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Frequency comb generation in dispersion engineered Si3N4 microresonators and their applications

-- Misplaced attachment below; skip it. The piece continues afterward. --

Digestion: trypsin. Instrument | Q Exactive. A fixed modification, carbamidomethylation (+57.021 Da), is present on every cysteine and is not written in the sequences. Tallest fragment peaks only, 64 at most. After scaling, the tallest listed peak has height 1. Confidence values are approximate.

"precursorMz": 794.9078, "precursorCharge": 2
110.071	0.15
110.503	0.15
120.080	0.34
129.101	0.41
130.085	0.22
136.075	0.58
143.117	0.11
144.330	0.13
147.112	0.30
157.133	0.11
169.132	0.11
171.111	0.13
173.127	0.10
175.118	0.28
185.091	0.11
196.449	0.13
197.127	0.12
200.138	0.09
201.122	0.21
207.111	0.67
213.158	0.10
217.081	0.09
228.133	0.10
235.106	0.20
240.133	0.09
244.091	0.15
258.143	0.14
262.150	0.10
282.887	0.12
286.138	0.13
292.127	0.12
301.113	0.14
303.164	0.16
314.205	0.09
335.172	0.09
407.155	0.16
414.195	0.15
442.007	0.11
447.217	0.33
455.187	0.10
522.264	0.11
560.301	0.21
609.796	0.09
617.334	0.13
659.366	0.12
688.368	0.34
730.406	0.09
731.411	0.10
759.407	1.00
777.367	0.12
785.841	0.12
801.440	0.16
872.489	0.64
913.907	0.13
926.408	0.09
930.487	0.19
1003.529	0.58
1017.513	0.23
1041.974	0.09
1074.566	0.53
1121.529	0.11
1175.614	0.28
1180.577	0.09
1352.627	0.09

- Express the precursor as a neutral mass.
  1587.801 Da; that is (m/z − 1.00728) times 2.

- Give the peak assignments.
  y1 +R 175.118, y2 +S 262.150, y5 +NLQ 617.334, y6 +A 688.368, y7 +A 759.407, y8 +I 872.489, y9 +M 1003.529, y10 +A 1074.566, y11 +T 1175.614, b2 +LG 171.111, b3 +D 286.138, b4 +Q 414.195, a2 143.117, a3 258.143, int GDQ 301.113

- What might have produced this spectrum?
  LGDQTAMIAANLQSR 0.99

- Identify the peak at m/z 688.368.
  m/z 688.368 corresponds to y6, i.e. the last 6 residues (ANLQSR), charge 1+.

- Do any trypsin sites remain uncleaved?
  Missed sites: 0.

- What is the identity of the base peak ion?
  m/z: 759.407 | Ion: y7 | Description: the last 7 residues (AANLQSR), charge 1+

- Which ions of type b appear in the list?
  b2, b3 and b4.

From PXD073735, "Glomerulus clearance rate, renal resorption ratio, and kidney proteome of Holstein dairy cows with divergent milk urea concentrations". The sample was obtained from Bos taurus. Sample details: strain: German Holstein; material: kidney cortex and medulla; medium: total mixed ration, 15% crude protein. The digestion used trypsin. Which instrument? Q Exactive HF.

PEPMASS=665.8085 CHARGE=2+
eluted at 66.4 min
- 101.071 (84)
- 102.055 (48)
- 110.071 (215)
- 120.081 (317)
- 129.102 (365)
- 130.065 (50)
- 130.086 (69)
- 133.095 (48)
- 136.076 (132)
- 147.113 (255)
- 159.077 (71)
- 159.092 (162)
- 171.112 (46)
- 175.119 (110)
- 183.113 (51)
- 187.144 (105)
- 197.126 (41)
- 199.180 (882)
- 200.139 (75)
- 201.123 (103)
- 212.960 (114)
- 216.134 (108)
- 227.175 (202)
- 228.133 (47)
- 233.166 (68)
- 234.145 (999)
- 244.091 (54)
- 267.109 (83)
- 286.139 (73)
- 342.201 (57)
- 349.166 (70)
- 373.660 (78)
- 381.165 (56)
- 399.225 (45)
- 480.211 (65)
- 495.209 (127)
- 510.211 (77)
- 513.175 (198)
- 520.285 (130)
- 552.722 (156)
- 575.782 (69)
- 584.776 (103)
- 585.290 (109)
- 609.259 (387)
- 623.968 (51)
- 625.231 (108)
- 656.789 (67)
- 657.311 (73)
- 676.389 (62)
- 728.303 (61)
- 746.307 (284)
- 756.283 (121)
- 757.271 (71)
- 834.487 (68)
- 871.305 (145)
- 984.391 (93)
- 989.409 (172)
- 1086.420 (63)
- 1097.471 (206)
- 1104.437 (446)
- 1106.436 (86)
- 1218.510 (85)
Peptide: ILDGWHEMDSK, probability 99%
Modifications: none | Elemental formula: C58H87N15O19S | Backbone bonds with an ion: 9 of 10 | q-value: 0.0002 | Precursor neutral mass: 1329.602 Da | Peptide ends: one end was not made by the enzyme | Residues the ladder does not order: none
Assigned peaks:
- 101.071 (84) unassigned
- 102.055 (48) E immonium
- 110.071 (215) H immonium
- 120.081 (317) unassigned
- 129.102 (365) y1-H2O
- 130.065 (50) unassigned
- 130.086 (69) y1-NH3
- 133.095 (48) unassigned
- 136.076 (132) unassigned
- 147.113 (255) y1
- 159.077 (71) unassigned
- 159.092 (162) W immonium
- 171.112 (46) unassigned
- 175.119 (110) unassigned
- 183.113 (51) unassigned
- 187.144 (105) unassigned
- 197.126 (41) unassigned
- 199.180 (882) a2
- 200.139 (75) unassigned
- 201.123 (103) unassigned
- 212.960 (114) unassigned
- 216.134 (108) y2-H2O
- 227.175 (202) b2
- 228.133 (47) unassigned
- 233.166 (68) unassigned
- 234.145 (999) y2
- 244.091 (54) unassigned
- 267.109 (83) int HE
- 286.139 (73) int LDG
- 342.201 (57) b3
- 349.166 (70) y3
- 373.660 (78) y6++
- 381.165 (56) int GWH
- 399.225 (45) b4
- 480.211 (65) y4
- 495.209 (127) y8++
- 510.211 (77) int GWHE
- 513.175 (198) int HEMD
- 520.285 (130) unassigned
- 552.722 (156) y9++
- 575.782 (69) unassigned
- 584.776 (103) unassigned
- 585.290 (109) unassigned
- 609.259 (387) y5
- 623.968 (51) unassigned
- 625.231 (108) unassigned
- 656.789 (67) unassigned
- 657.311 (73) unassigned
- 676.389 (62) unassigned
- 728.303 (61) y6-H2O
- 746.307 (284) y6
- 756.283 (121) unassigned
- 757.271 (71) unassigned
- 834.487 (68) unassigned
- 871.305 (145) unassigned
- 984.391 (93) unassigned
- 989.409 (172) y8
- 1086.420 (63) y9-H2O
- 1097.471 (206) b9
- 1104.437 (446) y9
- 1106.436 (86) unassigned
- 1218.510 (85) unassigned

Optical frequency combs, unique light sources that coherently link optical frequencies with microwave electrical signals, have heralded several scientific frontiers such as frequency metrology, optical clockwork, precision navigation, and high speed communication over the past decades. Parametric oscillation in ultrahigh Q microresonators, facilitated by the high quality factors and the small mode volumes, is an alternative physical process that offers the opportunity of optical frequency comb generation in compact footprints with smaller weight and lower power consumption. In particular, the observation of dissipative Kerr soliton (DKS) formation and soliton-induced Cherenkov radiation offers a reliable route towards self-referenced broadband optical frequency microcomb. DKS is localized attractor where the Kerr nonlinearity is compensated by the cavity dispersion and the cavity loss is balanced by the parametric gain. Thus the cavity dispersion and the pump-resonance detuning are two determining parameters in the existence of DKS in ultrahigh Q microresonators. Among numerous material platforms, Si3N4 planar waveguide system draws great attention for its high nonlinearity, wide transparent window, low propagation loss and its CMOS-compatibility. For Si3N4 microresonators, dispersion is typically engineered by designing waveguide geometry. However, conventional method of using multi-mode waveguide results in additional perturbation to the Kerr frequency comb generation dynamics. Furthermore, despite of all the advantages, DKS suffers from low conversion efficiency, restrict pump-resonance detuning requirement and difficult dispersion design, which could be supplemented by normal dispersion frequency microcomb. In this thesis, I focus on frequency microcomb studies in novel designs of tapered Si3N4 planar waveguide geometry achieving higher-order-mode suppression. I not only work on unravelling the fundamental dynamics of DKS in anomalous dispersion regime, but I also investigate a novel pulse formation mechanism in normal dispersion device. Benefiting from their high intrinsic phase coherence and individual comb line powers, I further extend my research to absolute distance metrology with a single soliton comb that achieves nm-level precision, and terabits/s free-space optical communication with a flat normal dispersion comb.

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